Include the following items in IFR departure clearances:
NOTE: When considered necessary, controllers or pilots may initiate read backs of a clearance. Some pilots may be required by company rule to do so.
NOTE: Presidential detail is responsible for ensuring the accuracy of the destination airport.
NOTE: If an initial heading is assigned in lieu of an assigned/filed Pilot Nav SID, and an ODP is published for that runway, pilots may commence turn after reaching a safe altitude or they may complete the ODP instructions for obstacle clearance, based on the regulations they are operating under before turning to the assigned heading.
NOTE: Direction of takeoff and turn after takeoff can be obtained/solicited directly from the pilot, or relayed by an FSS, dispatcher, etc., as obtained/solicited from the pilot.
NOTE: Some aircraft are required by 14 CFR 91.175 to depart a runway under IFR using the ODP absent other instructions from ATC.
NOTE: IFR takeoff minimums and obstacle departure procedures are prescribed for specific airports/runways and published in either a textual, or graphic form with the label (OBSTACLE) in the procedure title, and documented on an appropriate FAA Form 8260. To alert pilots of their existence, instrument approach procedure charts are annotated with a symbol:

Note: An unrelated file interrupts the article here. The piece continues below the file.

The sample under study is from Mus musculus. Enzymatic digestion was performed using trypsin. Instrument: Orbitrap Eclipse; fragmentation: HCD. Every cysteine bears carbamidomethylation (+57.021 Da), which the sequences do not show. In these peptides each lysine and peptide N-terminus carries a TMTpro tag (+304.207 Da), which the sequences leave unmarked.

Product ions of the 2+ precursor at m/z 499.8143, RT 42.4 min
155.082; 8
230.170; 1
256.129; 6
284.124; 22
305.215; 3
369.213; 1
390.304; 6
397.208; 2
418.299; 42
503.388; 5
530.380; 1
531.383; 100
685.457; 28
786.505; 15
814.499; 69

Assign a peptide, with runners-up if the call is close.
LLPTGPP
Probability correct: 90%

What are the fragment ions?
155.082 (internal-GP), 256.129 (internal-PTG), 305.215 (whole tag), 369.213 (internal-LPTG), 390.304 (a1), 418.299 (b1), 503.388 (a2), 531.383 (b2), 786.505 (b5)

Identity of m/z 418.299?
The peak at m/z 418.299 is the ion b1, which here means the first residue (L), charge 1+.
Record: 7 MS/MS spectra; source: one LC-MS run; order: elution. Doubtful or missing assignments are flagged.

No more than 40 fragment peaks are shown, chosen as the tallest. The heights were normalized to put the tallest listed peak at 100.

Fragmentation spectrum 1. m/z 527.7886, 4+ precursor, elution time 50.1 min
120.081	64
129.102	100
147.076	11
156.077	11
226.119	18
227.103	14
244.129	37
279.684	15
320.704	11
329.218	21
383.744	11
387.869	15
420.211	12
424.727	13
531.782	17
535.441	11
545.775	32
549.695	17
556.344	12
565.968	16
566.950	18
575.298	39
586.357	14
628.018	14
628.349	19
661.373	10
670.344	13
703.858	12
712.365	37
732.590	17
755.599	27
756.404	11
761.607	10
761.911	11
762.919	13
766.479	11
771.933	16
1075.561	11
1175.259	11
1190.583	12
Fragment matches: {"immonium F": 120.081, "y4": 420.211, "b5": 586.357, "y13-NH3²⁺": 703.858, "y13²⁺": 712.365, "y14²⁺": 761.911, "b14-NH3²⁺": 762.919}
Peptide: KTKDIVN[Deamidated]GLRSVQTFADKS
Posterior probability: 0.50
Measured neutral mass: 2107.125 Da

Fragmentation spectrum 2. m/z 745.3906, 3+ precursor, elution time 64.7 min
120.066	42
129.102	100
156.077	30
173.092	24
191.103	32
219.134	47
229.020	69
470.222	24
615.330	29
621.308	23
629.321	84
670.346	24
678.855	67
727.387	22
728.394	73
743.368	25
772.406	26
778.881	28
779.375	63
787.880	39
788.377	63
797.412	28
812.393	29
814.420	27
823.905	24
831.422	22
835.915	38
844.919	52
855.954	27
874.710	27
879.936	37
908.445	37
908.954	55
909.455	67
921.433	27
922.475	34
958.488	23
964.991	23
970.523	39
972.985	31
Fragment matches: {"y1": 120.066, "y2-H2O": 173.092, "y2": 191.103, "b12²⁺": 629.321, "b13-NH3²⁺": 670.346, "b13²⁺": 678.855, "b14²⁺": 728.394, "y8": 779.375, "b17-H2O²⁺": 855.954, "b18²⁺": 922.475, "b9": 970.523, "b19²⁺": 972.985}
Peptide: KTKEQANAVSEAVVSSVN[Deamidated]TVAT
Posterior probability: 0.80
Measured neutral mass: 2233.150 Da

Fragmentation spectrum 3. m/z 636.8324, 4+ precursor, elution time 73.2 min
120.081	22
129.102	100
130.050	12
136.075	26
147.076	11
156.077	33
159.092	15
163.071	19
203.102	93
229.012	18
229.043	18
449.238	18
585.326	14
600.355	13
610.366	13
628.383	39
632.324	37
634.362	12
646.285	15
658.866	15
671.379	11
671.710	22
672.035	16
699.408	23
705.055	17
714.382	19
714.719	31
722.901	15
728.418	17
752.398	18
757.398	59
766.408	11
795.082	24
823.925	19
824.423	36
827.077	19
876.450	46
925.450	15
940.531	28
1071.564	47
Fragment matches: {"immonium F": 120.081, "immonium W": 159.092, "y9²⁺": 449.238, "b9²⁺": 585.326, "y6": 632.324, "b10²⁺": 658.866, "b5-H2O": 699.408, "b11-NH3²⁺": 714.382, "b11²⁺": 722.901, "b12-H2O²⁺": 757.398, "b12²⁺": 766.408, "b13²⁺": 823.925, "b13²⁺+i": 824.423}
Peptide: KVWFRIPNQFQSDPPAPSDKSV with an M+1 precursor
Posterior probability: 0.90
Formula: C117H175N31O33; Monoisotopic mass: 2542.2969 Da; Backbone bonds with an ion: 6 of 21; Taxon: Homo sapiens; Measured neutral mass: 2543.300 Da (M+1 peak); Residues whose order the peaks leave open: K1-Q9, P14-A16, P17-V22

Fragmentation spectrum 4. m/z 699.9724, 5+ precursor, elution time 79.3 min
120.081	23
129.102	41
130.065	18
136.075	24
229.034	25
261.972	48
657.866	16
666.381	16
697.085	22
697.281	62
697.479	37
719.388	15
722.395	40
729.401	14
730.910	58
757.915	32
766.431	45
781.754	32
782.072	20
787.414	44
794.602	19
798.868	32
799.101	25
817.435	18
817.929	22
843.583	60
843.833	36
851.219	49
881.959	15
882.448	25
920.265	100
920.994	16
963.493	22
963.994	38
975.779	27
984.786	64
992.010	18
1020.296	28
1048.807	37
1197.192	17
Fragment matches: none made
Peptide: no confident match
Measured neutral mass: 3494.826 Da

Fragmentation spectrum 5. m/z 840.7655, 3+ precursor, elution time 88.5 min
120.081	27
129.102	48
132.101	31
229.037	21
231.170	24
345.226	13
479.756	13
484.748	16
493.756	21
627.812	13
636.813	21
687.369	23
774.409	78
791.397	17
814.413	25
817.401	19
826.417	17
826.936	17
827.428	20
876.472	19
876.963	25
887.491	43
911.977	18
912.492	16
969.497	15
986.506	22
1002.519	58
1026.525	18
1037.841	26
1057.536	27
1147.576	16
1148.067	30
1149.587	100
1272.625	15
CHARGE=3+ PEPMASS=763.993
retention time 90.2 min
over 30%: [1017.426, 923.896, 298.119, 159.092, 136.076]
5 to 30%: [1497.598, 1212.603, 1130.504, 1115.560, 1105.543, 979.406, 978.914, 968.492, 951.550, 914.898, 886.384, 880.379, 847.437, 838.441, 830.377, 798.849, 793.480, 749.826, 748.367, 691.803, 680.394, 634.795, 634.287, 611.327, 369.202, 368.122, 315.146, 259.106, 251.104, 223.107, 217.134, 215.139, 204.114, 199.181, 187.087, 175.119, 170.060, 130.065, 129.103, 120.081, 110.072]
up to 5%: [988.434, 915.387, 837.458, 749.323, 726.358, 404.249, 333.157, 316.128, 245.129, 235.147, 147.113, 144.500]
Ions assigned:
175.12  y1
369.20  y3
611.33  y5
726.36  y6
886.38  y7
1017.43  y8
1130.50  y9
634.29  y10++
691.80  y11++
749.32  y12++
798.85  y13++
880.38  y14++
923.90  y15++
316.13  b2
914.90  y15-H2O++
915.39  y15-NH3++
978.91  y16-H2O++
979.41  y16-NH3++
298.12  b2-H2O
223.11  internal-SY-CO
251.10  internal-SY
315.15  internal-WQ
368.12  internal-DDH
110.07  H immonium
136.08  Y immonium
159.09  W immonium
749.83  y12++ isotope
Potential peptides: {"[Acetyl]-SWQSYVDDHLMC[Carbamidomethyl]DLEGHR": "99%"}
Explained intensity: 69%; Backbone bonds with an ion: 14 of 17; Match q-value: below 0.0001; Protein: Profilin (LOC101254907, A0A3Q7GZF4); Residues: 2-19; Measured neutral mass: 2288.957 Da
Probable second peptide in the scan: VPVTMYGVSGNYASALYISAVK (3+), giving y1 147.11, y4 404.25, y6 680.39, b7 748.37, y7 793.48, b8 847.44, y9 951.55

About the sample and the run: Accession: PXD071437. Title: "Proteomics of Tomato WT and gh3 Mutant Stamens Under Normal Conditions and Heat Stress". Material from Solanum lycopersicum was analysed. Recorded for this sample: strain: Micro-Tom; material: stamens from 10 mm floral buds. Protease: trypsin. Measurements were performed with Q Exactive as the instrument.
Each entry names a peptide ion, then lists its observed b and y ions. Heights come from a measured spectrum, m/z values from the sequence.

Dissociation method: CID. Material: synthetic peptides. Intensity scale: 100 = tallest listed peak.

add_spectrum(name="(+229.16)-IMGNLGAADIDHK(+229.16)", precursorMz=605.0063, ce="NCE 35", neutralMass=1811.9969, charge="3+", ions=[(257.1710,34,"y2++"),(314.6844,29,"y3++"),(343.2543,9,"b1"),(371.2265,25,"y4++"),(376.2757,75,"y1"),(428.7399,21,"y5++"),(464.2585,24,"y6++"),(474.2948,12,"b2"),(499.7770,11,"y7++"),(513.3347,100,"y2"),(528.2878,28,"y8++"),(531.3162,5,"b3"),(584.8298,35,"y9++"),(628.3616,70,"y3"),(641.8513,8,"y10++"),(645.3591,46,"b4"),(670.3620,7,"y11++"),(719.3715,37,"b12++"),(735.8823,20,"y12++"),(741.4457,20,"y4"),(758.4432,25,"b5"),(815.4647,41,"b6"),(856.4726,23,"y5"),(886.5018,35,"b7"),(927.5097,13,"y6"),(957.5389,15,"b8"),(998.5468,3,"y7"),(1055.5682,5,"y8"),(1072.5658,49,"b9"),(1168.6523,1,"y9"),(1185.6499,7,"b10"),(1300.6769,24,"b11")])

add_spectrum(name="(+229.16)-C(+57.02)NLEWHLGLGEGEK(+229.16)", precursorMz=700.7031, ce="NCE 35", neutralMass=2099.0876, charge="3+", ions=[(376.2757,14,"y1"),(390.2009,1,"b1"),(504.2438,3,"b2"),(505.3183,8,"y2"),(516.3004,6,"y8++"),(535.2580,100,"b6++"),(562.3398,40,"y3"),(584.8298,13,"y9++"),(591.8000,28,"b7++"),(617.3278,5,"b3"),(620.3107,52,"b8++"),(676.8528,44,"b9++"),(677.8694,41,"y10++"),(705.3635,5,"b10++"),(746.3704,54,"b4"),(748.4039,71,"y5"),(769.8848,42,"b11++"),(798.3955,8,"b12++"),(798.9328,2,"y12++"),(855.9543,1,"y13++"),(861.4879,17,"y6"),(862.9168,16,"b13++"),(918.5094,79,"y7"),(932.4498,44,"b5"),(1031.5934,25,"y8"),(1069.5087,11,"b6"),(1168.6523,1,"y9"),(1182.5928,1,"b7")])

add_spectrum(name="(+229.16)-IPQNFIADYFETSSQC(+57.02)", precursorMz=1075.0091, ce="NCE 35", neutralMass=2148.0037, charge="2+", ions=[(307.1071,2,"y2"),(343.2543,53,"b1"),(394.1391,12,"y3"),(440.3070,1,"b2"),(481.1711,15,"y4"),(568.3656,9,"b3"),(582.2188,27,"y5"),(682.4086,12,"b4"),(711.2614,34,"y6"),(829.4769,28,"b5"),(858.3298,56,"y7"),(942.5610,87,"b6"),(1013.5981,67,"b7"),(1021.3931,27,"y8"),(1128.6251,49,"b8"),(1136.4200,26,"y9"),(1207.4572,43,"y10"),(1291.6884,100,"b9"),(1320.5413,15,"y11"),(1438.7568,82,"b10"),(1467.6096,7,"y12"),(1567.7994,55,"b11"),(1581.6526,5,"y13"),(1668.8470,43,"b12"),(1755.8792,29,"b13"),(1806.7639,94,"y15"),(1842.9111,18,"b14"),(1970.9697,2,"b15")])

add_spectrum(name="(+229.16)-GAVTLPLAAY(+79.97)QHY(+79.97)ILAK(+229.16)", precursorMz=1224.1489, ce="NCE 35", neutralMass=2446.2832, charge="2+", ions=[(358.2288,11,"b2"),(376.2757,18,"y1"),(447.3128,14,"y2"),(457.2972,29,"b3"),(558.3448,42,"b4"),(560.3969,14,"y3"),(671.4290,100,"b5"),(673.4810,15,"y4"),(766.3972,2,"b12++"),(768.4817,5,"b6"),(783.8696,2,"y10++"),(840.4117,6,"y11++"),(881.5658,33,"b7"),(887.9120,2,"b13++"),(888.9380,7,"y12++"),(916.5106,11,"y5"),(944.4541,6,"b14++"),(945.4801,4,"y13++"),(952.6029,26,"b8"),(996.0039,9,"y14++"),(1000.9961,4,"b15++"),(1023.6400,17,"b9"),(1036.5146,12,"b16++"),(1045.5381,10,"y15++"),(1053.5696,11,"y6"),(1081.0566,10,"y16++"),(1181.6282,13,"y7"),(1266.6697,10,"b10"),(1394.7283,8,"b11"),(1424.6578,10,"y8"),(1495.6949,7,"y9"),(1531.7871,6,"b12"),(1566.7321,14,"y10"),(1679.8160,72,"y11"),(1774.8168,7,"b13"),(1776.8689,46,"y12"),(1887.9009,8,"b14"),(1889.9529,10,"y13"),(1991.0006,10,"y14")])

NOTE: Pilots will specifically advise ATC of their intent to use the VCOA option.
NOTE: If a published IFR departure procedure is not included in an ATC clearance, compliance with such a procedure is the pilot’s prerogative.
NOTE: Departure procedure descriptive text contained within parentheses (for example, “Jimmy One (RNAV) Departure”) is not included in departure clearance phraseology.
NOTE: If a pilot does not wish to use a SID issued in an ATC clearance, or any other SID published for that location, he/she is expected to advise ATC.
NOTE: Turbojet aircraft equipped with afterburner engines may occasionally be expected to use afterburning during their climb to the en route altitude. When so advised by the pilot, the controller may be able to plan his/her traffic to accommodate the high performance climb and allow the pilot to climb to his/her planned altitude without restriction.